using (ResXResourceWriter  resx = new ResXResourceWriter(resxFilename))
    {
      var strings = schema.ReferenceData.StringsForLanguage(lang);

      foreach (var warn in schema.Warnings)
      {
        base.Warning(warn);
      }

      foreach (var de in strings)
      {
        try 
        {
          resx.AddResource(de.Key, de.Value);
        }
        catch (Exception ex)
        {
          base.Warning(ex.ToString());
        }
      }

      resx.Generate();
      resx.Close();
    }

    // we've written the file but outside the process of T4. 
    // In order to get the file to automatically added as a new output file 
    // underneath the t4 file, we must write the generated content to output stream
    Write(File.ReadAllText(resxFilename));

    manager.EndBlock();
    
  } // end for each lang loop
}

In the above code block there are a couple of things worth pointing out. First, the filename of the main / default language resource file will be ReferenceData.resx for English (en), otherwise ReferenceData.lang.resx for other languages. Second, the output from .NET’s ResXResourceWriter gets read in with File.ReadAllText and written to T4 output with Write; otherwise the generated content would just exist on disk and would not get added into the project nested under the T4 file.

Finally, to get the designer generated class created, a function is created to set the custom tool property on the main ReferenceData.resx file that was generated. For the initial add that would be enough. However we also invoke execution of the custom tool with RunCustomTool() to handle the case where reference data is modified later on and the T4 transformation is performed again:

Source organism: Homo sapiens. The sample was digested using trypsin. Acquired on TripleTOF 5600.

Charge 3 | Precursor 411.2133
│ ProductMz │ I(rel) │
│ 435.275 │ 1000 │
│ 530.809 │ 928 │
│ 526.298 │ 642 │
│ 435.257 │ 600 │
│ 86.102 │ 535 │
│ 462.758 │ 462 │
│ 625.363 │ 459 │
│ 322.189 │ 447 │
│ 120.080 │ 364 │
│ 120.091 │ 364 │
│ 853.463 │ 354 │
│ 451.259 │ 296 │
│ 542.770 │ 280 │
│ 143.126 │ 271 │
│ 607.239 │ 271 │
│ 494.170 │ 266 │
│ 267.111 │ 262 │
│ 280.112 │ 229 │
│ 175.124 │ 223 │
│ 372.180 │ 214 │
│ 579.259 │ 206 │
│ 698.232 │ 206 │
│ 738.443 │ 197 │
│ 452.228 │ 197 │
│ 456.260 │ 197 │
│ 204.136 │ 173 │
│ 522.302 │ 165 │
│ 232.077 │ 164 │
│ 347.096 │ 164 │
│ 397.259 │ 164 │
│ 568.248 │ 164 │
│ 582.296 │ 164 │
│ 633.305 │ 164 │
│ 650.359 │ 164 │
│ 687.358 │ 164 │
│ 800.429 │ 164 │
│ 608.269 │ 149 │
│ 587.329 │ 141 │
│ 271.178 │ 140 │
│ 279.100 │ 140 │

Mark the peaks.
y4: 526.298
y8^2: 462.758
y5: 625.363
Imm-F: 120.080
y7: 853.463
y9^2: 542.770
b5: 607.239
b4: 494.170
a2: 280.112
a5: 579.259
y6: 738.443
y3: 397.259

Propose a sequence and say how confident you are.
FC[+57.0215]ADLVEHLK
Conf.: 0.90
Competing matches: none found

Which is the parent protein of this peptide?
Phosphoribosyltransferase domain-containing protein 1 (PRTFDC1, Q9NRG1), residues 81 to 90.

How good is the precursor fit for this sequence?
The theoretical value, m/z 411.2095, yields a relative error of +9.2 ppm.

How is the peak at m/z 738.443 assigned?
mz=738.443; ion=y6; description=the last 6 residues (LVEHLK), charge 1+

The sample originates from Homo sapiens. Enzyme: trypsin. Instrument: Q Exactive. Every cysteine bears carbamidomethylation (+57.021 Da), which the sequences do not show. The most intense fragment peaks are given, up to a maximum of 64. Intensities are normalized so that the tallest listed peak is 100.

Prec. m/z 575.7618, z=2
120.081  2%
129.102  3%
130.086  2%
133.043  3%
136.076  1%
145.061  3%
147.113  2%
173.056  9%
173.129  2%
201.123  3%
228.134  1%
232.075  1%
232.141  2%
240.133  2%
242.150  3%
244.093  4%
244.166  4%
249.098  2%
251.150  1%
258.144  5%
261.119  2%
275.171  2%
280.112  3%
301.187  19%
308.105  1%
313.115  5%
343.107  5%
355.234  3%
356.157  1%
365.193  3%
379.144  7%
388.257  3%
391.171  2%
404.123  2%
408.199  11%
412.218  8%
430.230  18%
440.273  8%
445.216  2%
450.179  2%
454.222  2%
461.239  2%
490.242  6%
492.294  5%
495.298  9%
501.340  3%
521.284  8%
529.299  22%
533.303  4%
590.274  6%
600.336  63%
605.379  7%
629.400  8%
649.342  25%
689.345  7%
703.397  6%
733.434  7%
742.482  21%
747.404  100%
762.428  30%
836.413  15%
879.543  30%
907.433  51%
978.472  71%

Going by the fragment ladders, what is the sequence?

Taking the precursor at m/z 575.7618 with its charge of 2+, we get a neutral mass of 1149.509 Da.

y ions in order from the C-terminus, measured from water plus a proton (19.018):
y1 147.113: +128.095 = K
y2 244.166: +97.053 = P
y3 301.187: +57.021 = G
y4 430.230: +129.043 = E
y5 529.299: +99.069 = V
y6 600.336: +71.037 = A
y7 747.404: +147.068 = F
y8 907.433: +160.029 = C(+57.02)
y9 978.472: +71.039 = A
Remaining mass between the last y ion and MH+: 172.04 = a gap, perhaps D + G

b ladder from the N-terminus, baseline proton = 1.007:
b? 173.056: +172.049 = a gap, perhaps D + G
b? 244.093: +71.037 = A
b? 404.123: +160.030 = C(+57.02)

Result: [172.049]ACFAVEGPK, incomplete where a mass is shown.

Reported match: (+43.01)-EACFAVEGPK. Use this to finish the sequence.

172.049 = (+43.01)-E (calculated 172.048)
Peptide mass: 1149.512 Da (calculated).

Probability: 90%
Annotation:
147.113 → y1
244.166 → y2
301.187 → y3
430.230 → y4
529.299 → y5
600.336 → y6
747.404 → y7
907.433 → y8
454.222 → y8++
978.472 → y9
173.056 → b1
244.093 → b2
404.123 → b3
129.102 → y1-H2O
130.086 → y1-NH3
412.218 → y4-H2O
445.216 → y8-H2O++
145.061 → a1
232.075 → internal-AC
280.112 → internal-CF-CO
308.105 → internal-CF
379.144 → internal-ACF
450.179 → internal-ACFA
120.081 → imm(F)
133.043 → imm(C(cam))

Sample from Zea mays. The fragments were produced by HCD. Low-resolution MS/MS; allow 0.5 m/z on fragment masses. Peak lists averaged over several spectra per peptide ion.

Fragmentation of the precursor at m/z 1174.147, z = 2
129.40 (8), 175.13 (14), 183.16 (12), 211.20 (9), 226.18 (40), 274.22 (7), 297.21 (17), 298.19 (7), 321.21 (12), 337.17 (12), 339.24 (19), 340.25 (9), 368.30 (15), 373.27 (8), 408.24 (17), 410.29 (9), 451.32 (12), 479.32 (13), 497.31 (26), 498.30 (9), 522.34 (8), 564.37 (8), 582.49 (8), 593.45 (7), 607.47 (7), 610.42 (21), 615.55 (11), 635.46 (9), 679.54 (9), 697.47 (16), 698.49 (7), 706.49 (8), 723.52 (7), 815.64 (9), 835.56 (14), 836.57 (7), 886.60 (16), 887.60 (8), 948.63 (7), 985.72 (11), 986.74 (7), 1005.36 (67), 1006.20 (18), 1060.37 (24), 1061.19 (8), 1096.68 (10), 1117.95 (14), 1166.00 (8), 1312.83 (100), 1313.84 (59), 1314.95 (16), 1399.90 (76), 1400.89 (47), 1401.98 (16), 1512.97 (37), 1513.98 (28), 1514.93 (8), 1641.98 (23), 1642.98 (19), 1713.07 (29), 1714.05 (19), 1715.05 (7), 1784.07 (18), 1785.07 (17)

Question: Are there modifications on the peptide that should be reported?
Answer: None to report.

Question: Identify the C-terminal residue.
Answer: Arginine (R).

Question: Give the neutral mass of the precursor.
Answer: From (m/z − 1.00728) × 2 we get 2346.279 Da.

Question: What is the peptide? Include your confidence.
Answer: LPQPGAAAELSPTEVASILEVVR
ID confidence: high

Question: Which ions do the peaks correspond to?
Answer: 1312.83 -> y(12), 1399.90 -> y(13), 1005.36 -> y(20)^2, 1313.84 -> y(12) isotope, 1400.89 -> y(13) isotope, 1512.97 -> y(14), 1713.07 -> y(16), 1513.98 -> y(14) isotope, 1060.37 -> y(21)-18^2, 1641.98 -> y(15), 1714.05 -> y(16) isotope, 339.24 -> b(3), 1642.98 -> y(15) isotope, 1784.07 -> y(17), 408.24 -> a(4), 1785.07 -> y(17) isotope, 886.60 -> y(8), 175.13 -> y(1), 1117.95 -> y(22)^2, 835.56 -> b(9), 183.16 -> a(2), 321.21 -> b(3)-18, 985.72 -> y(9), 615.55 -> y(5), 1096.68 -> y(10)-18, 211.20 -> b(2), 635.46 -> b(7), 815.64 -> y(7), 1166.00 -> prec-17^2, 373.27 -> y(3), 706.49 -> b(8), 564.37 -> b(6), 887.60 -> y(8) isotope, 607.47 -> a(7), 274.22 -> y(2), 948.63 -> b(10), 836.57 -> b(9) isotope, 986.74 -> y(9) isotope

private void SetCustomToolOnMainResourceFile(DirectoryInfo t4DirInfo)
{
  // WARNING: You are entering the dark land of EnvDTE COM. You've been warned
  var hostServiceProvider = (IServiceProvider) Host;
  var dte = (EnvDTE.DTE) hostServiceProvider.GetService(typeof(EnvDTE.DTE));
  var filename = Path.Combine(t4DirInfo.FullName, "ReferenceData.resx");
  var projectItem = dte.Solution.FindProjectItem(filename);
  projectItem.Properties.Item("CustomTool").Value = "PublicResXFileCodeGenerator";
  projectItem.Properties.Item("CustomToolNamespace").Value = "App.Domain";
  var projItemObj = (VSProjectItem)projectItem.Object;
  projItemObj.RunCustomTool();
}

Running the T4 produces the following files:

The resource strings are created with a TableName_FieldNameValue format:

Enums.tt

Enums.tt reads the schema data just as in RefDataResources.tt and generates the C# typesafe enum class. The full source is available with the sample code for this post.


A small example of the generated output (ContactType.generated.cs):

//------------------------------------------------------------------------------
// <auto-generated>
//     This code was generated from a template.
//
//     Changes to this file may cause incorrect behavior and will be lost if
//     the code is regenerated.
// </auto-generated>
//------------------------------------------------------------------------------
using System;
using System.CodeDom.Compiler;
using System.Diagnostics;
using System.Diagnostics.CodeAnalysis;
using JetBrains.Annotations;

namespace App.Domain
{
  public partial class ContactType : Enumeration
  {   
    /// <summary>
    /// ContactType of Company (ID: 1, "Company")
    /// </summary>
    [GeneratedCode("TextTemplatingFileGenerator", "11")]
    public static readonly ContactType Company 
      = new ContactType( 1, ReferenceData.ContactType_Company );

    /// <summary>
    /// ContactType of Person (ID: 2, "Person")
    /// </summary>
    [GeneratedCode("TextTemplatingFileGenerator", "11")]
    public static readonly ContactType Person 
      = new ContactType( 2, ReferenceData.ContactType_Person );


    [ExcludeFromCodeCoverage, DebuggerNonUserCode, GeneratedCode("TextTemplatingFileGenerator", "11")]
    private ContactType( int value, string displayName ) : base( value, displayName ) { }